What to Expect From the Lower Bound on Interest Rates: Evidence from Derivatives Prices

43 Pages Posted: 30 Aug 2018

See all articles by Thomas M. Mertens

Thomas M. Mertens

Federal Reserve Bank of San Francisco

John C. Williams

Federal Reserve Bank of New York

Date Written: August , 2018

Abstract

This paper analyzes the effects of the lower bound for interest rates on the distributions of expectations for future inflation and interest rates. We study a stylized New Keynesian model where the policy instrument is subject to a lower bound to motivate the empirical analysis. Two equilibria emerge: In the “target equilibrium,” policy is unconstrained most or all of the time, whereas in the “liquidity trap equilibrium,” policy is mostly or always constrained. We use options data on future interest rates and inflation to study whether the decrease in the natural rate of interest leads to forecast densities consistent with the theoretical model. We develop a lower bound indicator that captures the effects of the lower bound on the distribution of interest rates. Qualitatively, we find that the evidence is largely consistent with the theoretical predictions in the target equilibrium and find no evidence in favor of the liquidity trap equilibrium. Quantitatively, while the lower bound has a sizable effect on the distribution of future interest rates, its impact on forecast densities for inflation is relatively modest.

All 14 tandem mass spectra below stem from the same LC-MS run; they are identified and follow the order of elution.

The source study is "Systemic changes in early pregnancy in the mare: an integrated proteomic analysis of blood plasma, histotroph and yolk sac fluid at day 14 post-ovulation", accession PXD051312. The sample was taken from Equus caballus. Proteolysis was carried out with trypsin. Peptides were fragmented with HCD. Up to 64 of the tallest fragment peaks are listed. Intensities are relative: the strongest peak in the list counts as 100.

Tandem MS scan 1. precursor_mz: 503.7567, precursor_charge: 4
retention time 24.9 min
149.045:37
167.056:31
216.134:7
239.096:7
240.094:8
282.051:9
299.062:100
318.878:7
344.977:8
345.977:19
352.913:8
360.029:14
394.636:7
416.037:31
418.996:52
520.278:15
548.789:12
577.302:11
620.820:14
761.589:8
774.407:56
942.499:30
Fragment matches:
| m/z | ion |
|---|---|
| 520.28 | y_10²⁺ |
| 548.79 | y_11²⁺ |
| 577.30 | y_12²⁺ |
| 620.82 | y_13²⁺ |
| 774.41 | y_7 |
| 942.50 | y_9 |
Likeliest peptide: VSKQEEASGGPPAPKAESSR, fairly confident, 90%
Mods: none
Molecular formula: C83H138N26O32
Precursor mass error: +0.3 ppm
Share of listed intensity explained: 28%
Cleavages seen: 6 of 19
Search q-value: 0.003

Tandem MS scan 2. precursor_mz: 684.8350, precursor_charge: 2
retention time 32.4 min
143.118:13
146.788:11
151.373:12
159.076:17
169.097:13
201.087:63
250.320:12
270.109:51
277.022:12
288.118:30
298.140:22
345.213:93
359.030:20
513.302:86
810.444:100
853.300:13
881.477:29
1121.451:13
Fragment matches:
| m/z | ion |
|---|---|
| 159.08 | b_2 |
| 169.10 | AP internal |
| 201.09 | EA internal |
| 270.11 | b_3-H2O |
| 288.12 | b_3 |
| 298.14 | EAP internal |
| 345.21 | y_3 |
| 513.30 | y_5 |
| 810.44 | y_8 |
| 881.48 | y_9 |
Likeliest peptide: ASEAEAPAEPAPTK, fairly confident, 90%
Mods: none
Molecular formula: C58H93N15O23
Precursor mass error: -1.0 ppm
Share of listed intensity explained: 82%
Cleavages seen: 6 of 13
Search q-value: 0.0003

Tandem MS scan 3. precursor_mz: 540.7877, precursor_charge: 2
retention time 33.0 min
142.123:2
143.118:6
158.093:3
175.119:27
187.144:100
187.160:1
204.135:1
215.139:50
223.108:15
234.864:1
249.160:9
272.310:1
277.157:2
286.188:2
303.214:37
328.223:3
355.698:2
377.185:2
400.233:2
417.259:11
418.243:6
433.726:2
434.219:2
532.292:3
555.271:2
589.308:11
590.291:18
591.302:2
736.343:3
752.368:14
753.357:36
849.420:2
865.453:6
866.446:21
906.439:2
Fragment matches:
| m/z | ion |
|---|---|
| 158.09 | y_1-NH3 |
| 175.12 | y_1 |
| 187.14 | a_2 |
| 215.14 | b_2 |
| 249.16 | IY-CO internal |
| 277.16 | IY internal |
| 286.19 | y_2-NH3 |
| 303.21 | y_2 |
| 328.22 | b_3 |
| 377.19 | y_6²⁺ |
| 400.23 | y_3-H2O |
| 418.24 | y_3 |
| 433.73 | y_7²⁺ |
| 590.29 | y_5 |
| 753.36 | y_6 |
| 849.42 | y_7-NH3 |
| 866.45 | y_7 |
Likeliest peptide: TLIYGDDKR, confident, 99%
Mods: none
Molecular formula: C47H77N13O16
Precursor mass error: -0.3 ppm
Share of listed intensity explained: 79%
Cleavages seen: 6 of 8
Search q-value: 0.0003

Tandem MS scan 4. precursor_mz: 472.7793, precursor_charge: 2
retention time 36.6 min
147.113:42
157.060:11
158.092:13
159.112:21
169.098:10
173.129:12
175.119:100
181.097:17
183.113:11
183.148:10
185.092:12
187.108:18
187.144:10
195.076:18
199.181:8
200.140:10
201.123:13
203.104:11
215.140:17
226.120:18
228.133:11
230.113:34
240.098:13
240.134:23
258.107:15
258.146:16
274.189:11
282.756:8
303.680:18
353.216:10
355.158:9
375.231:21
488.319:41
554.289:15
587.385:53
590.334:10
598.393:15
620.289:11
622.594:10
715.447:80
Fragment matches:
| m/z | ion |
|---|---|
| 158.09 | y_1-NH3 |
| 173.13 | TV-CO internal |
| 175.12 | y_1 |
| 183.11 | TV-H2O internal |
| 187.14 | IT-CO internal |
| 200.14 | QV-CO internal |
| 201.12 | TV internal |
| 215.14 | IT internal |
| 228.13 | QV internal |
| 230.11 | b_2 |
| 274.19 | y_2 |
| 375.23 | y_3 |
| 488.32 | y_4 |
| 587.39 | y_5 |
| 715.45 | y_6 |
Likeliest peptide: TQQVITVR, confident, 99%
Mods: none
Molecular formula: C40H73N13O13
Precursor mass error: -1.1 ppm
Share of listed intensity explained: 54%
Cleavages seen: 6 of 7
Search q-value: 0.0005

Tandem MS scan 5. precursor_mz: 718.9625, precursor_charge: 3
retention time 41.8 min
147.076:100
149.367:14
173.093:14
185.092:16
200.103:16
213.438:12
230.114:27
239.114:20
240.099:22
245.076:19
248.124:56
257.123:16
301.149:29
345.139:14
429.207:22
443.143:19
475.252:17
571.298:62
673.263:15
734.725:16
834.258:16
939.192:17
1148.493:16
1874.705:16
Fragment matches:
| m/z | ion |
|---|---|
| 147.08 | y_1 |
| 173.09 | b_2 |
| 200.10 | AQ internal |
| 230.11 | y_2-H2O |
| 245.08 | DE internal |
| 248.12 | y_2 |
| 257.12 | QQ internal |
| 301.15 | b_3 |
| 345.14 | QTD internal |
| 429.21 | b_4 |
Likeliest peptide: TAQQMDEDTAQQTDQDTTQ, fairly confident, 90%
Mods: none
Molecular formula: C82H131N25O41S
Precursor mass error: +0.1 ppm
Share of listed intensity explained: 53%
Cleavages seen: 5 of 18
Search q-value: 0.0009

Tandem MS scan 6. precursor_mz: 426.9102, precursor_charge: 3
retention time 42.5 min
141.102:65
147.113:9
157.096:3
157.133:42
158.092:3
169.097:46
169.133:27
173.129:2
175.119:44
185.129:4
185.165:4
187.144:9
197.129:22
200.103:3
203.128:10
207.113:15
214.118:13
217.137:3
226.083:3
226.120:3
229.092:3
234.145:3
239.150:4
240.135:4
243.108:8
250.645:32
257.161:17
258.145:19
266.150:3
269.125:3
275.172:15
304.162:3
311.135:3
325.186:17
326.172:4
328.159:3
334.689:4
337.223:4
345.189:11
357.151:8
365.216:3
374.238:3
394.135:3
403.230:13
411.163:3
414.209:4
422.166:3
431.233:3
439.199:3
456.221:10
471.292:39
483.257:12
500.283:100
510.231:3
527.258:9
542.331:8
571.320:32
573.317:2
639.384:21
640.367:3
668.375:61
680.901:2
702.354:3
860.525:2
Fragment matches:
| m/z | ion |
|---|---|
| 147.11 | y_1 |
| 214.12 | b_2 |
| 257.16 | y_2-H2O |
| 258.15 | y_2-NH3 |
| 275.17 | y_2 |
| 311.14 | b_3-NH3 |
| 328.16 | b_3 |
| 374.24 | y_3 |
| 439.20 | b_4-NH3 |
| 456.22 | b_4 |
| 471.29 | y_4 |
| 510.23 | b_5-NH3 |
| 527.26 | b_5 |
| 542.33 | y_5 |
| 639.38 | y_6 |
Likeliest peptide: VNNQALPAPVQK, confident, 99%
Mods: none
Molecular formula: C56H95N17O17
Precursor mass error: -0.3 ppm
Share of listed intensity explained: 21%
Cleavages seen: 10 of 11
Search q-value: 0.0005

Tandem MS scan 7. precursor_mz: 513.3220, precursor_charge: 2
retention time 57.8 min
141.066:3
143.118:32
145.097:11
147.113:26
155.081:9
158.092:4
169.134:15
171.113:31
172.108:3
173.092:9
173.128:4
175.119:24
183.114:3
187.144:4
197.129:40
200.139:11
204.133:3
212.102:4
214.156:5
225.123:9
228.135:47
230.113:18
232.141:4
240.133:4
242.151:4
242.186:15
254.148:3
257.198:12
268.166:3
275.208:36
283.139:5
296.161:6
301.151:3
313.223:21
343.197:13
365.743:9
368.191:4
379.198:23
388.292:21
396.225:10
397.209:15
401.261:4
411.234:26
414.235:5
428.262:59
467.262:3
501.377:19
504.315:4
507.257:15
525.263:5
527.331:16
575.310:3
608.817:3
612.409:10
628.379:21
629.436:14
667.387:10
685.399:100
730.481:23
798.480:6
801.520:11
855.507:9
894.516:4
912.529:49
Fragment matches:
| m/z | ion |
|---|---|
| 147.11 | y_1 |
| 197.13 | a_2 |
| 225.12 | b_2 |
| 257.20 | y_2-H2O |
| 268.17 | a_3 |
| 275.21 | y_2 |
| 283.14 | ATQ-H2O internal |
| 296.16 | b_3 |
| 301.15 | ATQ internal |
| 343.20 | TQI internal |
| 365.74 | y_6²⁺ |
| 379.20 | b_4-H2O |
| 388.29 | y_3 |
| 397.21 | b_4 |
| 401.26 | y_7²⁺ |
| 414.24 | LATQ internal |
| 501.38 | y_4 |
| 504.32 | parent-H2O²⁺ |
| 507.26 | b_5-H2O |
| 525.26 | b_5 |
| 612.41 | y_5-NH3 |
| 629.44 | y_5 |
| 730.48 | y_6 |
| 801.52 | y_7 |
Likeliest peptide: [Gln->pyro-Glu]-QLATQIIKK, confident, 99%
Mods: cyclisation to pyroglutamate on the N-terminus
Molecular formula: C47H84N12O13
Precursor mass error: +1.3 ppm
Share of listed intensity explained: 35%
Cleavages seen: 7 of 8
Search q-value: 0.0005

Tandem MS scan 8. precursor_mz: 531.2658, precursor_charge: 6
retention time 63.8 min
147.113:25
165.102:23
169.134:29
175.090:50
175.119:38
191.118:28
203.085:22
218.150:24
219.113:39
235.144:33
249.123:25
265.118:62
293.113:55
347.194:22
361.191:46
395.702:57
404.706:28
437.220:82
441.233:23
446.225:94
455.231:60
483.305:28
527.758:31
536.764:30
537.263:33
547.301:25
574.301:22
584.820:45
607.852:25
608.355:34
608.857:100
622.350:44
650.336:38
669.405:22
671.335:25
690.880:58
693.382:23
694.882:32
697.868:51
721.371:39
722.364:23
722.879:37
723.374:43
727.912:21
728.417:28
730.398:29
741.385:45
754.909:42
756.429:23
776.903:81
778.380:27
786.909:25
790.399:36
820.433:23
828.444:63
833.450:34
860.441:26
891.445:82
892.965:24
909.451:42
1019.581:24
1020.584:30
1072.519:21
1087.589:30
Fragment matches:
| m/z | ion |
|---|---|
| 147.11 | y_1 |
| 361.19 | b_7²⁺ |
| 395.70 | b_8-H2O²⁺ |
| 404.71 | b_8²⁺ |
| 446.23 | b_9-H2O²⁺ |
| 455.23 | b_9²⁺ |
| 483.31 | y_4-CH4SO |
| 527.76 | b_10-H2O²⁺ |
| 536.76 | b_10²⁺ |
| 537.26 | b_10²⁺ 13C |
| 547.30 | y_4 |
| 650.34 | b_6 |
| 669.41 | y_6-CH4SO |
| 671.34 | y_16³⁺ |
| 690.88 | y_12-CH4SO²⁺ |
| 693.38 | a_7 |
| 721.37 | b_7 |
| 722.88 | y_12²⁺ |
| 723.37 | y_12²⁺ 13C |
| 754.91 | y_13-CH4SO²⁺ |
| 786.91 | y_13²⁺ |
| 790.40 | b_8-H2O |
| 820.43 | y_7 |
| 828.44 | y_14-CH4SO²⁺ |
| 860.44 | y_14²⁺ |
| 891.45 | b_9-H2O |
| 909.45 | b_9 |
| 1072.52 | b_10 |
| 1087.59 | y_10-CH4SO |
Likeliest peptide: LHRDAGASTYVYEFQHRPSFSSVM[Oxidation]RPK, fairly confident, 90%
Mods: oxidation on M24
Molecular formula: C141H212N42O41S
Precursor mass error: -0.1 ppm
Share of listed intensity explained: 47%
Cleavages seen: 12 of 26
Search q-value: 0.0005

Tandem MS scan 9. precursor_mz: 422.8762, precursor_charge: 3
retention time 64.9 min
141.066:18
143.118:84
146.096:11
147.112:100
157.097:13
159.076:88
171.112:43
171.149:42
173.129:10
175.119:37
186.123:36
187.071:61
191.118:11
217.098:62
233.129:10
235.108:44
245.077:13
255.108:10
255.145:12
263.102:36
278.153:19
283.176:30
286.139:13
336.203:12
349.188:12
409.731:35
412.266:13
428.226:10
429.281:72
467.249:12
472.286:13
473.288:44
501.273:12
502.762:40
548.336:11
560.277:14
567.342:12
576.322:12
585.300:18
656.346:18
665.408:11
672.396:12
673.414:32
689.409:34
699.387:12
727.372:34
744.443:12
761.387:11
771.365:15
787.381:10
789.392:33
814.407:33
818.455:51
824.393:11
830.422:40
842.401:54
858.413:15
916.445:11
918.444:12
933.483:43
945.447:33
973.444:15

Note: This is an updated version of a working paper originally issued by the Federal Reserve Bank of San Francisco (Working Paper 2018-03) in January 2018.

Keywords: zero lower bound, inflation expectations, monetary policy, multiple equilibria

JEL Classification: E43, E52, G12

Suggested Citation

Mertens, Thomas M. and Williams, John C., What to Expect From the Lower Bound on Interest Rates: Evidence from Derivatives Prices (August , 2018). FRB of New York Staff Report No. 865. Available at SSRN: https://ssrn.com/abstract=3241390 or http://dx.doi.org/10.2139/ssrn.3241390

Thomas M. Mertens

Federal Reserve Bank of San Francisco ( email )

101 Market Street
San Francisco, CA 94105
United States

John C. Williams (Contact Author)

Federal Reserve Bank of New York ( email )

33 Liberty Street
New York, NY 10045
United States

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